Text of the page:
Home Birth….yeh or nay???

I follow many parenting blogs and commentaries. Over the past few weeks there has been much chatter about “home births”

“No surprises here. ACOG looked over the scientific evidence once again and found that it still shows that homebirth increases the risk of neonatal death.

The ACOG practice bulletin, Committee Opinion No. 476: Planned Home Birth appears in the February issue of Obstetrics and Gynecology. The Committee notes that many of the existing scientific papers are of poor quality, and almost all are observational:”

via The Skeptical OB: New ACOG opinion on planned homebirth.

As a masters prepared mother baby nurse and a licensed clinical social worker, I have shared in many of these discussions over the years and I have definite opinions.

It was my fortune to work with very competent obstetricians during my work in Labor and Delivery. They were willing to teach me what they knew and helped to make me a skilled practitioner. I relied on them for their expertise and they relied on me for mine. Of course many times our experience overlapped and that was expected and respected. I was not a physician and they were not nurses.

My early practice was mainly in New York City in the 70’s and La Maze was a popular childbirth preparation…it was even taught by Elizabeth Bing herself. She was the guru of “natural childbirth” in those days. Elizabeth was a physical therapist by practice and she was extremely enthusiastic about her practice and adamant that women should be able to be in control of their labor and delivery. I took classes with her become a La Maze instructor. There were no prerequisites to becoming an instructor except desire. What I noticed was most of the women in the class had delivered successfully with the La Maze method. It was a very skewed population who were learning to be instructors…these were women whose only experience with childbirth was their own. For me, this was not a good thing. Every childbirth that I have attended has been different and I have attended many. My feeling was that when I stopped seeing each birth as an individual unique event that was the time for me to retire from what I was doing.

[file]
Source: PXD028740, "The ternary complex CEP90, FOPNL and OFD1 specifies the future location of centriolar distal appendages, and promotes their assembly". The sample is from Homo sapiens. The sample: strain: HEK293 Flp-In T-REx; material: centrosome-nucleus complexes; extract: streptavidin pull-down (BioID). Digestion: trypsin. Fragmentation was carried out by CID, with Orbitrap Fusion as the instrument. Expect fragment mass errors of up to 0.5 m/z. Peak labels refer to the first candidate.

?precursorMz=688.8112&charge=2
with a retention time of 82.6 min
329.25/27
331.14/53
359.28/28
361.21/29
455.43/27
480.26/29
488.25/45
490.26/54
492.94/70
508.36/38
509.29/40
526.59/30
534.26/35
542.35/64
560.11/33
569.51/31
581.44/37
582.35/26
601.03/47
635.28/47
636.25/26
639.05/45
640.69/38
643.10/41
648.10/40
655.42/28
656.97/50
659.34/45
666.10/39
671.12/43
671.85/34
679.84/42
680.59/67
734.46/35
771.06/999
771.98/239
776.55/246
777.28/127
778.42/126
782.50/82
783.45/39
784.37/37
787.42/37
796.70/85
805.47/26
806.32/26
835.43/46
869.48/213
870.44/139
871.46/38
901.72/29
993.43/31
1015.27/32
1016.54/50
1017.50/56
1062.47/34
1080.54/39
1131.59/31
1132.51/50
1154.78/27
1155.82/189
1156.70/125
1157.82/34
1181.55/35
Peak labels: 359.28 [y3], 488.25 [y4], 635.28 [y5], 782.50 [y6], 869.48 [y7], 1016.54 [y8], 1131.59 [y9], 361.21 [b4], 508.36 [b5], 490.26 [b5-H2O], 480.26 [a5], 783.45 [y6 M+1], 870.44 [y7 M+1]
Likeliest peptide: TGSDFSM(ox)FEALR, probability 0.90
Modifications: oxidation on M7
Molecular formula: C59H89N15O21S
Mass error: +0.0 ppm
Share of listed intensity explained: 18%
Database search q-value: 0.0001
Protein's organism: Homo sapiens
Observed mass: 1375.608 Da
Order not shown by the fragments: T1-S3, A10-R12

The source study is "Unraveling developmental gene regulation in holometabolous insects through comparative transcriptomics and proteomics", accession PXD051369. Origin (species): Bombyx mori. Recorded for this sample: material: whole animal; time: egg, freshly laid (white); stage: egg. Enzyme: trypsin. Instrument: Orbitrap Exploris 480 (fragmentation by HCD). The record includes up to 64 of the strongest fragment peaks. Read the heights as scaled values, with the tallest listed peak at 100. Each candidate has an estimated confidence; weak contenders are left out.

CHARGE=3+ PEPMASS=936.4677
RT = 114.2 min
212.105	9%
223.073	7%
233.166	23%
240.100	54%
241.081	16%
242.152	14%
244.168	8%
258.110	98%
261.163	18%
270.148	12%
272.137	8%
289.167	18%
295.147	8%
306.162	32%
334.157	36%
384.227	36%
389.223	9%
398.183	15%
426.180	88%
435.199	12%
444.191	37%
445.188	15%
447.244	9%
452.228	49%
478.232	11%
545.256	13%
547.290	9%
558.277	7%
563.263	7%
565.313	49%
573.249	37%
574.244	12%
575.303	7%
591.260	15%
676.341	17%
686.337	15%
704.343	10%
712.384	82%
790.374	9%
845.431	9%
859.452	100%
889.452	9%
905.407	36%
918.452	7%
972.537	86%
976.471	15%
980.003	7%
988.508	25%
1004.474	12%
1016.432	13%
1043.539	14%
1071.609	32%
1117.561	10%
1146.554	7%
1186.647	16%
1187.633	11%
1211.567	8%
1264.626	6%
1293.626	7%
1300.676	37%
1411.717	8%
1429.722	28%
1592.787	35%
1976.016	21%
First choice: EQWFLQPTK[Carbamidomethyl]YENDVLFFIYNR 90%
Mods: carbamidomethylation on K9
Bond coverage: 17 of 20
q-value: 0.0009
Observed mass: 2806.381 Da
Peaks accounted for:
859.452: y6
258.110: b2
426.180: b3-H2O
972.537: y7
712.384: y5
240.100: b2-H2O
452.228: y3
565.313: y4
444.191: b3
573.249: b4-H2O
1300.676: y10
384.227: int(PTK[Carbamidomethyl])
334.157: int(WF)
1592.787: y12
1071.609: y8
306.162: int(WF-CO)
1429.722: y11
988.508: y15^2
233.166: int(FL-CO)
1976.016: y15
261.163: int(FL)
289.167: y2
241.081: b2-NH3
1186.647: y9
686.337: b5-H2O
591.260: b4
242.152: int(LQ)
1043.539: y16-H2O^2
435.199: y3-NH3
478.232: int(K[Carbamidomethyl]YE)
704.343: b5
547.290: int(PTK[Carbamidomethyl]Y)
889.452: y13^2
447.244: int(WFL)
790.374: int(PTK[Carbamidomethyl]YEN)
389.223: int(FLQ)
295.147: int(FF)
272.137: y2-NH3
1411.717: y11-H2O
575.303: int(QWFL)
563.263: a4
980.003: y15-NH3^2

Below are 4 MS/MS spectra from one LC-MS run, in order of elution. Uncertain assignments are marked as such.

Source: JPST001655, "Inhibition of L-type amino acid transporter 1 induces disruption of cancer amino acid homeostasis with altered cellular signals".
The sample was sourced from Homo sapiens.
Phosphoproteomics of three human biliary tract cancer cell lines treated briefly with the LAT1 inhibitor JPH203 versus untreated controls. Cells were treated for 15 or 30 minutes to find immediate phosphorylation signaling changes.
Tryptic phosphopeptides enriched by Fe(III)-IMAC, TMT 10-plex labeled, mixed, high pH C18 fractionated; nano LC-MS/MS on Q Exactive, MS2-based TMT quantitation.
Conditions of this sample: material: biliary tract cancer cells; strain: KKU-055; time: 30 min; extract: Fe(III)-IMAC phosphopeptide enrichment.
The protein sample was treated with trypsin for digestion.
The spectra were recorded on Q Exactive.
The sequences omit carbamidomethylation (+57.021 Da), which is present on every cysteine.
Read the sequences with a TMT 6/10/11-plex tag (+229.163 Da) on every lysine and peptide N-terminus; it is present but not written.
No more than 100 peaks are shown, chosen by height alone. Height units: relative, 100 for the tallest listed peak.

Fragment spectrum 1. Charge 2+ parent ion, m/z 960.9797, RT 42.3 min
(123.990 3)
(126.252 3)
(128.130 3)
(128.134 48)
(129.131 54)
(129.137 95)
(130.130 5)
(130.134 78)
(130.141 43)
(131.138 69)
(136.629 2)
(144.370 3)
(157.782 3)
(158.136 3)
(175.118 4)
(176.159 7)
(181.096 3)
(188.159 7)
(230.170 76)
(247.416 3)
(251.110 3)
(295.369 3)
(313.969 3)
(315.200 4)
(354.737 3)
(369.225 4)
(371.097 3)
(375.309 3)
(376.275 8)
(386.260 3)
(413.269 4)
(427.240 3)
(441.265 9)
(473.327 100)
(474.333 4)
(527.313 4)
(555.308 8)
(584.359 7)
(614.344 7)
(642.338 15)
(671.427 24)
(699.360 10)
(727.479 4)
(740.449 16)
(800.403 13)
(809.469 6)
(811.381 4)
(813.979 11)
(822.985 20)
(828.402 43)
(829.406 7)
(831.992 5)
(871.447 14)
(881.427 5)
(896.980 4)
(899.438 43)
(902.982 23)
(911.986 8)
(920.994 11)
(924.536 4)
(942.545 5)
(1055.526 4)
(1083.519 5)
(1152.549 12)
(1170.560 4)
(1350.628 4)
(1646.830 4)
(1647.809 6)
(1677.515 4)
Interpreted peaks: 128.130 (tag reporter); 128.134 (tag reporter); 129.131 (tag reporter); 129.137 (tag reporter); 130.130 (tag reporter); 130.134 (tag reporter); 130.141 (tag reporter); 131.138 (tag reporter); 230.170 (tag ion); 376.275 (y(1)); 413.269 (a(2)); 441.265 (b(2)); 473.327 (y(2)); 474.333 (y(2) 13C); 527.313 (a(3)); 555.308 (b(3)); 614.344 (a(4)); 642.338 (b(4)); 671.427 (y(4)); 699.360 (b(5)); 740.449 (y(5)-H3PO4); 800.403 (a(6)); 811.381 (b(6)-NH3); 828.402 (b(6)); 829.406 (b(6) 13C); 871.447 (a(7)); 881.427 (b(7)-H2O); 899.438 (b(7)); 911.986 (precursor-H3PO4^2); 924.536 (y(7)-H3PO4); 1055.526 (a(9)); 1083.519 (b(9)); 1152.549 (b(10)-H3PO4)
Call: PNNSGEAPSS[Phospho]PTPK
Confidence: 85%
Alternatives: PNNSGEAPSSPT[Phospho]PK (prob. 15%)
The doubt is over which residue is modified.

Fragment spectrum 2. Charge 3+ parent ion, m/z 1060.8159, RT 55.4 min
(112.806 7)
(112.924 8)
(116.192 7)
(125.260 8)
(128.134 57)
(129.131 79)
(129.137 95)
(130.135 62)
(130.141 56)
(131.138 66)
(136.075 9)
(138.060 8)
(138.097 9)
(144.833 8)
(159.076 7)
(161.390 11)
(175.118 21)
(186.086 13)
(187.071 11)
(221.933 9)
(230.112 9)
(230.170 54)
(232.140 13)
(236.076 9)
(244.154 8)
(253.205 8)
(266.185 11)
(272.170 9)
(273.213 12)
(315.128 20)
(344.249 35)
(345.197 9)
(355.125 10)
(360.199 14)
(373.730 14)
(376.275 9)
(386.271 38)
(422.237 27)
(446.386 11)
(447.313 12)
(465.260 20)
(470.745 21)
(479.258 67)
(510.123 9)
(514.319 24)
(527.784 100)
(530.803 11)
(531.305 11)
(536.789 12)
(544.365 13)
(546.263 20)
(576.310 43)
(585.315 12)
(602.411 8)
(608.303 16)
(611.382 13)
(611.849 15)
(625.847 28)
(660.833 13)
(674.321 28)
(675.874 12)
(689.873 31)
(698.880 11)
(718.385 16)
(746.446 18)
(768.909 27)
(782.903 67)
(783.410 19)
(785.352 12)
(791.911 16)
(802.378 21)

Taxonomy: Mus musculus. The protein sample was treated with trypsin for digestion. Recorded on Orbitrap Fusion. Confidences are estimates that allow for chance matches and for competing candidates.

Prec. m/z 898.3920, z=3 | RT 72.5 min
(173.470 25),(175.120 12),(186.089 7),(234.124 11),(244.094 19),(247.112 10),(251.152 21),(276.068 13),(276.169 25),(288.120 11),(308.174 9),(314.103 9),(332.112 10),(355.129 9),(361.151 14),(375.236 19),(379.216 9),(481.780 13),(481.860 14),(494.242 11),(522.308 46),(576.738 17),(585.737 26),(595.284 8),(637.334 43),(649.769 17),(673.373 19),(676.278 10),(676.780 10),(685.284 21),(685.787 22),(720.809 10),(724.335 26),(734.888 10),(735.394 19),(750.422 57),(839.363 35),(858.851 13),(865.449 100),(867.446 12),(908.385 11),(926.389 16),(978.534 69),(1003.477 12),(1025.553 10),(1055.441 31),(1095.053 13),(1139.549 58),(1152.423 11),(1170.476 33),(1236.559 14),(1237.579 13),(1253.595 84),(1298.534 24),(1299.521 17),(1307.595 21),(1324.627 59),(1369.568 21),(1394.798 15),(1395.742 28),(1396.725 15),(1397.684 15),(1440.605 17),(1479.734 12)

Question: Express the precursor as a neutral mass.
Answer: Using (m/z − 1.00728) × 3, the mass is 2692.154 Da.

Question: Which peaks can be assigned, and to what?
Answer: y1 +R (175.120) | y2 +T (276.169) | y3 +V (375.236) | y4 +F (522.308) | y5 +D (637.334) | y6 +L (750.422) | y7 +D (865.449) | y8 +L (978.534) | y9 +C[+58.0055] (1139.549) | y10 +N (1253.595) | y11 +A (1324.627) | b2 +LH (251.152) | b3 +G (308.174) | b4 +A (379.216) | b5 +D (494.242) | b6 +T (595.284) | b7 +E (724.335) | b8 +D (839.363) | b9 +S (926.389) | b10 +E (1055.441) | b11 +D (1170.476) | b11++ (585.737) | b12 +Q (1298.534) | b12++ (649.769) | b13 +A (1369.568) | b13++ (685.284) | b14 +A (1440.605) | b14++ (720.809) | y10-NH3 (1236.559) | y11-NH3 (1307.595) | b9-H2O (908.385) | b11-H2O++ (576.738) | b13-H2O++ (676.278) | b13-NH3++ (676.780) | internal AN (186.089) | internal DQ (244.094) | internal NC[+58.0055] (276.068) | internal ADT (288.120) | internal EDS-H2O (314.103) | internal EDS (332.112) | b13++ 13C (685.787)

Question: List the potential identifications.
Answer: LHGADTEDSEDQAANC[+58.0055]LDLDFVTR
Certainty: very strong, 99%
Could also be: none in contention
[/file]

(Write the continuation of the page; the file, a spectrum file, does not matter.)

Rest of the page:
At the time home births were somewhat popular in NYC but there was a birthing center available…”Maternity Center Association” where women could deliver in a more homey atmosphere. Maternity Center had a hospital connection and guidelines for the patients that delivered there. No high risk were accepted. I had no relationship with this birthing center and do not pretend to know any statistics of their outcomes.

Maternity Center Association


Established The Childbearing Center, a project in New York City to demonstrate out-of-hospital, family-centered maternity care, which was approved by the New York State Department of Health and operated from September 1975 through June 1996.